Lower Mill Pond
The Lower Mill Pond is a large area of open water - though it is in fact an online pool that is fed by the leats and drains into Oare Meadow and ultimately Oare Creek. It creates a lovely ambient environment and is enjoyed by the resident swan family who are often keeping their eyes on visitors!
The pond has an abundance of invasive common reed (Phragmites australis) with reed mace (Typha latifolia) but in more open areas pond sedge (Carex riparia) and the locally uncommon wood small-read (Calamogrotis epigejos). The reed-beds provide cover and breeding habitat for a range of bird species including reed warbler (Acrocephalus scirpaceus), sedge warbler (Acrocephalus schoenobaenus), Cetti’s warbler (Cettia cetti) and moorhen (Gallinula chloropus) as well as the uncommon water rail (Rallus aquaticus) during the winter.
The exotic looking water rail is adapted to living in it's reed-bed home,
often giving it's presence away by its call that sounds like a pig squeeling!
Smooth newts and palmate newts have been observed in the pond, though amphibian populations are limited by the presence of fish, including the enigmatic and declining European Eel. Grass snake is also sometimes seen swimming in the lower millpond. This snake is greenish in colour with a distinctive yellow collar. It will move away from areas of disturbance and is only dangerous if you are a frog or a toad! Reptiles are afforded protection under the Wildlife and Countryside Act 1981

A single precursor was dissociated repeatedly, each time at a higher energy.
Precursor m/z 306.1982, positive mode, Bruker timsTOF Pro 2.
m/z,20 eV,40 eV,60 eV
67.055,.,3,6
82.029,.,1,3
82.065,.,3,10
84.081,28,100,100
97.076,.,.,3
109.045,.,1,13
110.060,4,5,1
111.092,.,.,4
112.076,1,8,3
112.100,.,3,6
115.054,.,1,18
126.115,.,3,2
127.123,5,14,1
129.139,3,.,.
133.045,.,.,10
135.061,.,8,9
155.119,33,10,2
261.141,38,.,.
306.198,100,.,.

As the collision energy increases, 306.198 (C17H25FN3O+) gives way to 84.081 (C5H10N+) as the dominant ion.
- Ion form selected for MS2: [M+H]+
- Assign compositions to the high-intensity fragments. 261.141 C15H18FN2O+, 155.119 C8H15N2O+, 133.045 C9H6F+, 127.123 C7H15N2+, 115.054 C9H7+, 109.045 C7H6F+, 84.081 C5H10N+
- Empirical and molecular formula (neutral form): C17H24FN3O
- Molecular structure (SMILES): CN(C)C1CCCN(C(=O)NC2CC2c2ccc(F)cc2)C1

The grass snake is a top predator in the lower mill pond and leet system
A wealth of small invertebrates spend most of their lives in the water. Many will live in the detritus at the bottom of the pond and, as it is managed, the variety and number of species will change.
- Water boatman (Notonecta glauca)
- Pond skater (Gerris spp)
- Screech beetle (Hygrobia hermanni)
- Pea mussel (Pisidium spp)
- Ramshorn snail (Planorbis planorbis)